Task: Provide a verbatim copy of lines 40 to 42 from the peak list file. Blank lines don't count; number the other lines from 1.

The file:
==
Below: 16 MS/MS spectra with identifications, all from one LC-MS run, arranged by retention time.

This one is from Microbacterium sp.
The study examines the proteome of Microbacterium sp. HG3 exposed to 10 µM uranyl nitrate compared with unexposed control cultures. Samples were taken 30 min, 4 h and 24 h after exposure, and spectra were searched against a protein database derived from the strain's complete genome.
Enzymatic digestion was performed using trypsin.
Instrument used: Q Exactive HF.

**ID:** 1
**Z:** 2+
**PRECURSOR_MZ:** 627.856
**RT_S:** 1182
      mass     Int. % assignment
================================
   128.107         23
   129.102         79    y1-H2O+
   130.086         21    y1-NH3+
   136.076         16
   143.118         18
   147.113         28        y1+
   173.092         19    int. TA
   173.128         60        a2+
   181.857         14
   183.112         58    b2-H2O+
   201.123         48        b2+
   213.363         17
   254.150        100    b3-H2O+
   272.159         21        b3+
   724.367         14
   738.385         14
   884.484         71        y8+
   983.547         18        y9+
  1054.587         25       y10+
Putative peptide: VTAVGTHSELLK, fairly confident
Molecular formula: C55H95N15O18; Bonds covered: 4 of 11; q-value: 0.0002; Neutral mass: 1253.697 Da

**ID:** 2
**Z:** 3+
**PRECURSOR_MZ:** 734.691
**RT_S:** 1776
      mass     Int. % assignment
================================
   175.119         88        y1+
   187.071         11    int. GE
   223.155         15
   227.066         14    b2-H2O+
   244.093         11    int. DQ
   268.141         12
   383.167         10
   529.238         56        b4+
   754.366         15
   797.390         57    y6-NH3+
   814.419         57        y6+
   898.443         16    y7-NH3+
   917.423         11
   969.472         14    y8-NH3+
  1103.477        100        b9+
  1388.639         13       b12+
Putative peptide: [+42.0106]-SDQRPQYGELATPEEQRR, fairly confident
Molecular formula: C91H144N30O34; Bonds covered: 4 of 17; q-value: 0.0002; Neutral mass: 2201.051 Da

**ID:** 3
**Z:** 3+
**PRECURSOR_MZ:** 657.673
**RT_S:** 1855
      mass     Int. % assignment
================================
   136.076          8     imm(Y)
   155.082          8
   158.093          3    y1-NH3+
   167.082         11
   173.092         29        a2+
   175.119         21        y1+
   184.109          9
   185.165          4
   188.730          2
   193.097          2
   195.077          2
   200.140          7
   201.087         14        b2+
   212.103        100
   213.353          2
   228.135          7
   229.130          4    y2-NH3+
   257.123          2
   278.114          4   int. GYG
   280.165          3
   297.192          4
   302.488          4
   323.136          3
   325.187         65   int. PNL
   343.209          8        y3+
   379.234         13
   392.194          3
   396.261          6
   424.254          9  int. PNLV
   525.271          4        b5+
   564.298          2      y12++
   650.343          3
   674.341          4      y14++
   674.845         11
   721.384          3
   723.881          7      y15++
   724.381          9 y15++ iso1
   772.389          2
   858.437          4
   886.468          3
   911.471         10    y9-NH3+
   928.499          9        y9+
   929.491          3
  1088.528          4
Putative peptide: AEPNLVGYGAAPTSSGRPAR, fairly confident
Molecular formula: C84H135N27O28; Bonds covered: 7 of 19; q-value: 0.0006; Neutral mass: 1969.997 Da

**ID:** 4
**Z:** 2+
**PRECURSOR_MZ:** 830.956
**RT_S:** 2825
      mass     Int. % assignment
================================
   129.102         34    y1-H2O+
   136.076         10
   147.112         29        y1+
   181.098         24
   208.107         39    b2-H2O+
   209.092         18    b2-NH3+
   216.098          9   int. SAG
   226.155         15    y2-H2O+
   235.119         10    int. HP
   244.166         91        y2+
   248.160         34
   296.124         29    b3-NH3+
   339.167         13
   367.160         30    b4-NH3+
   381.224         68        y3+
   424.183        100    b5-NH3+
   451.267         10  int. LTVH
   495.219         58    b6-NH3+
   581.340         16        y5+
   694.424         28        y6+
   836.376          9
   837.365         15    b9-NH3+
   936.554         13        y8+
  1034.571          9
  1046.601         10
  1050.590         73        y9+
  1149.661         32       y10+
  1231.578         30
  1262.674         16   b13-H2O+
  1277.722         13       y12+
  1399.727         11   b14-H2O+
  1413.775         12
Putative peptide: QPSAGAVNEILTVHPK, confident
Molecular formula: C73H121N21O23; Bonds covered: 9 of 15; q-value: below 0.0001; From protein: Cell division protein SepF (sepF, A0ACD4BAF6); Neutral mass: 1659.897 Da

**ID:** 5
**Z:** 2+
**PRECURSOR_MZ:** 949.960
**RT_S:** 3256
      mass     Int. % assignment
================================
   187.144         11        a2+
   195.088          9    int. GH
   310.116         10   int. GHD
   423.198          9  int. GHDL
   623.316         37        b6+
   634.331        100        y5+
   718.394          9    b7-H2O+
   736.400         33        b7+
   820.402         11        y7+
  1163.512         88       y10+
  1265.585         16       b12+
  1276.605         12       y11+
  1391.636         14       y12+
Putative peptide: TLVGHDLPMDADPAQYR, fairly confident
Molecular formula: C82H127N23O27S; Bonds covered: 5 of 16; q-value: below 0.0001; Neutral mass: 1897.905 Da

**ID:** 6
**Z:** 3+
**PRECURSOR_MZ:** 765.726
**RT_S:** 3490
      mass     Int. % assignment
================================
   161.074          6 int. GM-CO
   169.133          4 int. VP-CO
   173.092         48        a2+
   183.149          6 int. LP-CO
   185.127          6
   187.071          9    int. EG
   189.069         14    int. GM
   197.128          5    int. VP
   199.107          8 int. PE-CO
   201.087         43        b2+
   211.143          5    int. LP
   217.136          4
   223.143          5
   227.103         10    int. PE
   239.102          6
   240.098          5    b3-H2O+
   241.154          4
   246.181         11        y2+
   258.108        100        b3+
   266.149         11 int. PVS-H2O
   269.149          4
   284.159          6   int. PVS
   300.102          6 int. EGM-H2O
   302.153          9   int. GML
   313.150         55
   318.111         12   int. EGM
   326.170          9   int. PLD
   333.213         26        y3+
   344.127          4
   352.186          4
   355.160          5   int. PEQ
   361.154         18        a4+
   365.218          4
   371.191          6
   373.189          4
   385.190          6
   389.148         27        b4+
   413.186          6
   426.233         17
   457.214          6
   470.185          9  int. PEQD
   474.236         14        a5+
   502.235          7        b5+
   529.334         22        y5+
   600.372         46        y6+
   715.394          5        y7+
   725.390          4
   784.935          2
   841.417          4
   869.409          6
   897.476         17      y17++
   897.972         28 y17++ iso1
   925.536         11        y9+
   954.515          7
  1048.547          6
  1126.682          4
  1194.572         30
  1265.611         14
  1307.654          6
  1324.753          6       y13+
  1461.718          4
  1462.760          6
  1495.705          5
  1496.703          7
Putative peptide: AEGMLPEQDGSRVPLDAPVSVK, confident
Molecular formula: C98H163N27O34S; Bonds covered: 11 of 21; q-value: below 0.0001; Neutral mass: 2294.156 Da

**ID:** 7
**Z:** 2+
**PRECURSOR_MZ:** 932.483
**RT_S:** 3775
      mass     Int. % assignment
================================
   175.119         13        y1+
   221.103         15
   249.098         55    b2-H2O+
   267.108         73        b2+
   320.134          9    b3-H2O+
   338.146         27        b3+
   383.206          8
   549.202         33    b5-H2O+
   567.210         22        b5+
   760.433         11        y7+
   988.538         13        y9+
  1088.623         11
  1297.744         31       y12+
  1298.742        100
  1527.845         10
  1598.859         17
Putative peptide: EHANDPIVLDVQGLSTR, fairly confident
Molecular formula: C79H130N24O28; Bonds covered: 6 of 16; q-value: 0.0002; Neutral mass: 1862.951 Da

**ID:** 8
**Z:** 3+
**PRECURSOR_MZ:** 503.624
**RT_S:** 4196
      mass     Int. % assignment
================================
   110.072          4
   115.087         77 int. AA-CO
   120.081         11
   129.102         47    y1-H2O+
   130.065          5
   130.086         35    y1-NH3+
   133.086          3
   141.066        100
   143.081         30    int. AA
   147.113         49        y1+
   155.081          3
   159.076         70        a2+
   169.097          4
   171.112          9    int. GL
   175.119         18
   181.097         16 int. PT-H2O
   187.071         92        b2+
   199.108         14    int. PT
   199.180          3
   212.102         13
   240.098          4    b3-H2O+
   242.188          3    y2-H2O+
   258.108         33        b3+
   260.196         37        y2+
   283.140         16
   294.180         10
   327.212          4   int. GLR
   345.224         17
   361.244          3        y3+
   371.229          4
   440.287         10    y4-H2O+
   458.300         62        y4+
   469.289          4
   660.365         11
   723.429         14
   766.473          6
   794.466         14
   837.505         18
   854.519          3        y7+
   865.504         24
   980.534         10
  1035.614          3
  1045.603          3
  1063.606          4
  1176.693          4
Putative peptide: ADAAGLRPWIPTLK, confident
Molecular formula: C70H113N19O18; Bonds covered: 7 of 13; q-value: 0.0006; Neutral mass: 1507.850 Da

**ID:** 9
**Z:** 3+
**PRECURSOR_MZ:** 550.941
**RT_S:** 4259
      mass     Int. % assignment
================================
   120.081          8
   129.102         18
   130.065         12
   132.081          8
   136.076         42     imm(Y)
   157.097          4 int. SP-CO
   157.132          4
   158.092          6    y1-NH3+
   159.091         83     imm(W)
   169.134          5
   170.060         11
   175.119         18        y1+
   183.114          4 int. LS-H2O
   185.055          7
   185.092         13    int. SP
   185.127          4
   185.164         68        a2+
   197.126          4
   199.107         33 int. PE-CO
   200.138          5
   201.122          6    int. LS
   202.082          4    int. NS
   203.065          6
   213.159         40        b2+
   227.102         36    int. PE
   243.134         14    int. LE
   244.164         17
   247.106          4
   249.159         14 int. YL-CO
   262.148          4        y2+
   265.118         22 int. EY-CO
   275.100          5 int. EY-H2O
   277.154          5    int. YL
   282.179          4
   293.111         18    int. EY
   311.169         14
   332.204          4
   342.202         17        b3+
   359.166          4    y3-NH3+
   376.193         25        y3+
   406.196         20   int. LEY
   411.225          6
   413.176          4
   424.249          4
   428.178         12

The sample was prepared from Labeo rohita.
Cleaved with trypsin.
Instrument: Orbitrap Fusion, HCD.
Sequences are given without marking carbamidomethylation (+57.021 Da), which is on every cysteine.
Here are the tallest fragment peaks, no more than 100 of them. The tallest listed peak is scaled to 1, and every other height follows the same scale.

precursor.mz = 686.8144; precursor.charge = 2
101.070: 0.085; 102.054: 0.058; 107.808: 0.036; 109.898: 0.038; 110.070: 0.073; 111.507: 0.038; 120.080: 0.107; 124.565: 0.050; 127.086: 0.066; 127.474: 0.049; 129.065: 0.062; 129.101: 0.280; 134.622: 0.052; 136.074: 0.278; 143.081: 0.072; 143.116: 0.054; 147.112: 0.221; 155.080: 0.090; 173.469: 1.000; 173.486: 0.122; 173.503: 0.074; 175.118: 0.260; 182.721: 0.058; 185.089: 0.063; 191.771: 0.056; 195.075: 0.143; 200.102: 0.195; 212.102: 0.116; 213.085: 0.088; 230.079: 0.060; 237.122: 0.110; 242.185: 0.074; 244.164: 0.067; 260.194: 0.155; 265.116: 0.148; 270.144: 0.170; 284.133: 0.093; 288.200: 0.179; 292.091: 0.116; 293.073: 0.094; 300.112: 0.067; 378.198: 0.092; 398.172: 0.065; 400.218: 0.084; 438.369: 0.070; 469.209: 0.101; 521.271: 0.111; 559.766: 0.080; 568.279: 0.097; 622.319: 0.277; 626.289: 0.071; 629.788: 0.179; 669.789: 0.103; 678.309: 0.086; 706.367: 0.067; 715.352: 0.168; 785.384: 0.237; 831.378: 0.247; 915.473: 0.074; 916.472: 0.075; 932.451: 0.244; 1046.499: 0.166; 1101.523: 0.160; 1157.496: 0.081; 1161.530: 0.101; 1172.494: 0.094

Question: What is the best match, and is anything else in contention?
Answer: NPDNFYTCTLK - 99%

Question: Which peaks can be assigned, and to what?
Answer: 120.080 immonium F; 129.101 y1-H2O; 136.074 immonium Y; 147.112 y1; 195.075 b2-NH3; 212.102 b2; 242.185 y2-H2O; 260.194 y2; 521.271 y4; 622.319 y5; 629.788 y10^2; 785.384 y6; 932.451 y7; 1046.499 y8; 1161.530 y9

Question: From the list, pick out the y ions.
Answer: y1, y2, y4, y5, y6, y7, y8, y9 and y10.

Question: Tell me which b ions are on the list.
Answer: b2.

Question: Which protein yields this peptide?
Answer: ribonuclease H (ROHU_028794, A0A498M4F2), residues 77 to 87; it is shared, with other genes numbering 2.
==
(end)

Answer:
   187.071         11    int. GE
   223.155         15
   227.066         14    b2-H2O+